We also really see some similarities to an early Walter Bosse pottery horse we have in the collection as well. See our Instagram comparison post hereWalter Bosse Pottery Horse

So our conclusion is, these were probably early models of Bosse’s work when he was experimenting with brass and transitioning over from Pottery work to brass work in the late 1940s and early 1950s. They represent a quality of casting and workmanship that is consistent with his early work and thus, they are sketched quite early in the pages of the “Bible” catalog. See more detailed photos of the catalog pages below:

Walter Bosse Catalog Page - Baroque AnimalsWalter Bosse Catalog Page - Baroque AnimalsWalter Bosse Catalog Page - Baroque Animals

 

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Authenticating Your Walter Bosse: No Black Patina, is my Item Real?

Walter Bosse Elephant Ring HoldersSo you have what you think is a Walter Bosse design, but it is all-gold and doesn’t have an applied black patina. Does that mean it is fake? Not necessarily! Generally there were two factors that led to an item receiving the all-gold “fully polished” treatment. We will outline those two methods below:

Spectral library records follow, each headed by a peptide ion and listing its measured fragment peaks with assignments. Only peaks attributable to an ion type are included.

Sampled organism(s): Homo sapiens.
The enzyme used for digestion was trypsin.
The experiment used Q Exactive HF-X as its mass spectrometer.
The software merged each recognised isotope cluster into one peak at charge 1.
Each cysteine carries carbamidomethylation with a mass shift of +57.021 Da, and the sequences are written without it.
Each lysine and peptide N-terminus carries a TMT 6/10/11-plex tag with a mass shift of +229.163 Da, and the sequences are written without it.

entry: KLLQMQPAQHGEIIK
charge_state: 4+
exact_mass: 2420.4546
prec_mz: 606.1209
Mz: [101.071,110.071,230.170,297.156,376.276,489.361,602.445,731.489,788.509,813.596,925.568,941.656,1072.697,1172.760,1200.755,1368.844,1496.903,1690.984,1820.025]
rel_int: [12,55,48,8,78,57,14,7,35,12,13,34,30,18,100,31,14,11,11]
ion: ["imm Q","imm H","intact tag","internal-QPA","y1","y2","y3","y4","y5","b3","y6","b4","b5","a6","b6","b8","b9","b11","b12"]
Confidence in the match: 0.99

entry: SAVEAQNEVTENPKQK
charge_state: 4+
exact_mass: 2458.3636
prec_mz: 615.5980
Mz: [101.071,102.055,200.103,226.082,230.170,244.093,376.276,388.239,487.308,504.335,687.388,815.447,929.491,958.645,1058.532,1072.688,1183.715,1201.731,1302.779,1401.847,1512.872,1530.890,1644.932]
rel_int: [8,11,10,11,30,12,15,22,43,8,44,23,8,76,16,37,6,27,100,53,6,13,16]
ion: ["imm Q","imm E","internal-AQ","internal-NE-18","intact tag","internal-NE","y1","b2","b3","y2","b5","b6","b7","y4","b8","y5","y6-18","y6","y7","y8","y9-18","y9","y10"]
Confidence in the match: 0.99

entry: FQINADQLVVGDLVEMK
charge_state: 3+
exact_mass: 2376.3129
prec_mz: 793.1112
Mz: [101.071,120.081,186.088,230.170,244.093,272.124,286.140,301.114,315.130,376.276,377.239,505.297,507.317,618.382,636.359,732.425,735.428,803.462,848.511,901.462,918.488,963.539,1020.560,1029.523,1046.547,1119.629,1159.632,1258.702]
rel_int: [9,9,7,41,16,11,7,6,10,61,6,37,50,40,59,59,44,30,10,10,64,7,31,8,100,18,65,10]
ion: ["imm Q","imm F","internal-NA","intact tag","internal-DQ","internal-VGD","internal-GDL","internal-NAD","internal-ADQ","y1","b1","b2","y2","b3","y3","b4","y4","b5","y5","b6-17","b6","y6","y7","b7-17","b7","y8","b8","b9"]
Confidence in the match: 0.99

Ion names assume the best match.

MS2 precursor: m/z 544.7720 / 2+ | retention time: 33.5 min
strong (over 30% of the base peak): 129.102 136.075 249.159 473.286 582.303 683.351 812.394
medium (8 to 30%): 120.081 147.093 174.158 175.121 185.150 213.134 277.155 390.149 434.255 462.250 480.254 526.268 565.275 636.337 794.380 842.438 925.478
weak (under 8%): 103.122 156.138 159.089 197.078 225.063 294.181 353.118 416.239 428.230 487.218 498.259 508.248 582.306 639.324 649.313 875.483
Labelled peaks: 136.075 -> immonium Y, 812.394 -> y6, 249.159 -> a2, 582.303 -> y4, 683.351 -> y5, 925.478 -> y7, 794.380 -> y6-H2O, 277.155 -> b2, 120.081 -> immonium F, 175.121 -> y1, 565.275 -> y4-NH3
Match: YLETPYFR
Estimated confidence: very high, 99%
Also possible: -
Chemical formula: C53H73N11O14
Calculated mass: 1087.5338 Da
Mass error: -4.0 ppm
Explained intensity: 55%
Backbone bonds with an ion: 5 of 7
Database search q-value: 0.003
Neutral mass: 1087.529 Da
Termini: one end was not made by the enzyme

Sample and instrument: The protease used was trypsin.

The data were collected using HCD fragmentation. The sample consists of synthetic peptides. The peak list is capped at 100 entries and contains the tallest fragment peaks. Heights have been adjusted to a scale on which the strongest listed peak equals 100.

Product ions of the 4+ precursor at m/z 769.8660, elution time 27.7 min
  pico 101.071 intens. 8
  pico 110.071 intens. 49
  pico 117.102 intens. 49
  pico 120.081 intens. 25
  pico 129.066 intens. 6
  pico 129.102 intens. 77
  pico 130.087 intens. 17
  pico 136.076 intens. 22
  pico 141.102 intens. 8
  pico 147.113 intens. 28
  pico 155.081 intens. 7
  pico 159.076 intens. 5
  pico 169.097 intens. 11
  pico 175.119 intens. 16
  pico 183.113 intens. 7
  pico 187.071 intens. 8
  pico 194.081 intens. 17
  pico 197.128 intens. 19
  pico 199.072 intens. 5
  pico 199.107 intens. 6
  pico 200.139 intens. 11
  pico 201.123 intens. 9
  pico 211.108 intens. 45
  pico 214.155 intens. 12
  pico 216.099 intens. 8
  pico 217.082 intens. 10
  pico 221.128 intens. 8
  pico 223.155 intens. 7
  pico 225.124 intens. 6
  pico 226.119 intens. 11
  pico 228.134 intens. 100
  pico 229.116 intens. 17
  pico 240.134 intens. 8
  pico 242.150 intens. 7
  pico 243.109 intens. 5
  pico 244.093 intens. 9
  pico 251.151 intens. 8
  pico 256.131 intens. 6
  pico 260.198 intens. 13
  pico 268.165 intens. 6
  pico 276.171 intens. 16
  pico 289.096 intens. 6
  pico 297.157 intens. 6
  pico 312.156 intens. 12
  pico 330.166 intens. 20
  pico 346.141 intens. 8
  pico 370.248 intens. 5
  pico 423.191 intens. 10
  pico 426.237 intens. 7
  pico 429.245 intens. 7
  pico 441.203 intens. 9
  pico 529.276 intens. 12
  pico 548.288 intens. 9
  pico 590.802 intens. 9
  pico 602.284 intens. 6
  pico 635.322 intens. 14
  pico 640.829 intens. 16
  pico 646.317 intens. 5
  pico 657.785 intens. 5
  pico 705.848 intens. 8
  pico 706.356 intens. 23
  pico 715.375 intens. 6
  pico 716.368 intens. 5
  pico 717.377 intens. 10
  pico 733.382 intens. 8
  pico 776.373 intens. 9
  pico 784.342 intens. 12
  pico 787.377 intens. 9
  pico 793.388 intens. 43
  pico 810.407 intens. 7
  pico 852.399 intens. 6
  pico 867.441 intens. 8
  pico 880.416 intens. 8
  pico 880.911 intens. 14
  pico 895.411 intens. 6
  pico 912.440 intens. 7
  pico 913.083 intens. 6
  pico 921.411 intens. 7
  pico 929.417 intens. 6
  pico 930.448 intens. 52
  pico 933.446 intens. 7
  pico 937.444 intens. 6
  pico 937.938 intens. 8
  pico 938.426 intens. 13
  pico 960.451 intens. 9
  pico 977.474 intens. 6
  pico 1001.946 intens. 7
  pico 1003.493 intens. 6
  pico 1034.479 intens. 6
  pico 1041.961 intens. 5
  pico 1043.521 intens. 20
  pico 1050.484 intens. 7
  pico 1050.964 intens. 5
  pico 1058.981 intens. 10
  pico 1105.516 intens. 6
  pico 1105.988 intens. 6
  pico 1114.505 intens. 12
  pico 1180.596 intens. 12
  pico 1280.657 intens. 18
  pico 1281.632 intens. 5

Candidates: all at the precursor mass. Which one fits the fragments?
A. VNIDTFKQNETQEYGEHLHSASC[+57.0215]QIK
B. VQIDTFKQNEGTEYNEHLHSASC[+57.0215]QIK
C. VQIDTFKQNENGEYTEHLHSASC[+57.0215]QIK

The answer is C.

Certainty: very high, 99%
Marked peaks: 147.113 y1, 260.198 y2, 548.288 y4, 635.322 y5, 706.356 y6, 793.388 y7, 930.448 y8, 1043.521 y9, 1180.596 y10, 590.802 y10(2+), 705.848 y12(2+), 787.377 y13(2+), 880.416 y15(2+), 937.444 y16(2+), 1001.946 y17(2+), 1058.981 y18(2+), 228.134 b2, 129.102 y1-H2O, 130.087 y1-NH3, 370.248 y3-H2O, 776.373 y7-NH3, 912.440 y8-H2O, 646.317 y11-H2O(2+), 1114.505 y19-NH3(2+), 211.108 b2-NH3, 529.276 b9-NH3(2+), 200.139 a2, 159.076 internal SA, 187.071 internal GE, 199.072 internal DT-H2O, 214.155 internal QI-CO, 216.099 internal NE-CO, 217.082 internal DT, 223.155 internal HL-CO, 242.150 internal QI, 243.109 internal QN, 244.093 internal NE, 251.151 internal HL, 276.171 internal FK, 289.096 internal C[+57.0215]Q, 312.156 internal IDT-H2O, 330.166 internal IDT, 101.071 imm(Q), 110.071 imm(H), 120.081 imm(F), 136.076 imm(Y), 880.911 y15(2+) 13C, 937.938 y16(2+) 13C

1. The most common fully polished items are usually Walter Bosse’s larger and useful objects made later in his life while he was living in Germany. In the late 1950s until his death in the 70s Walter Bosse was living and working in Germany (leaving his original Austrian company to Herta Baller). He ended up fleeing to Germany because of debts he had in Austria and then started over (in Germany) with all new designs. Since he had no money, he contracted out to other companies to do all the casting for him if he provided the designs. Unfortunately, he ended up not paying some of those casting companies for their work and they started to produce and sell his designs on their own without his authorization (in order to recoup his debt owed to them). Consequently, the patina was a tricky process and the casting firms didn’t always know how to do it correctly. If you do it too long, the patina turns green or greyish. If you don’t do it long enough it turns brown. If you don’t fully clean the oils off, you can get spots that resist the etching process and looks blotchy. So in a lot of cases, these casting firms ended up  just leaving the patina off entirely.
    So how do you know if your item is from this era in Walter Bosse’s life? Items from this particular period usually have rougher looking surfaces. The sand casting process was a lot less precise and often resulted in larger casting flaws and a sandy texture. But it was great for producing larger objects at cheaper prices. Generally these types of items that were possibly cast without Bosse’s knowledge are thought of as Bosse designs because they are using the same masters and molds. It is really impossible to prove whether these were authorized or unauthorized pieces.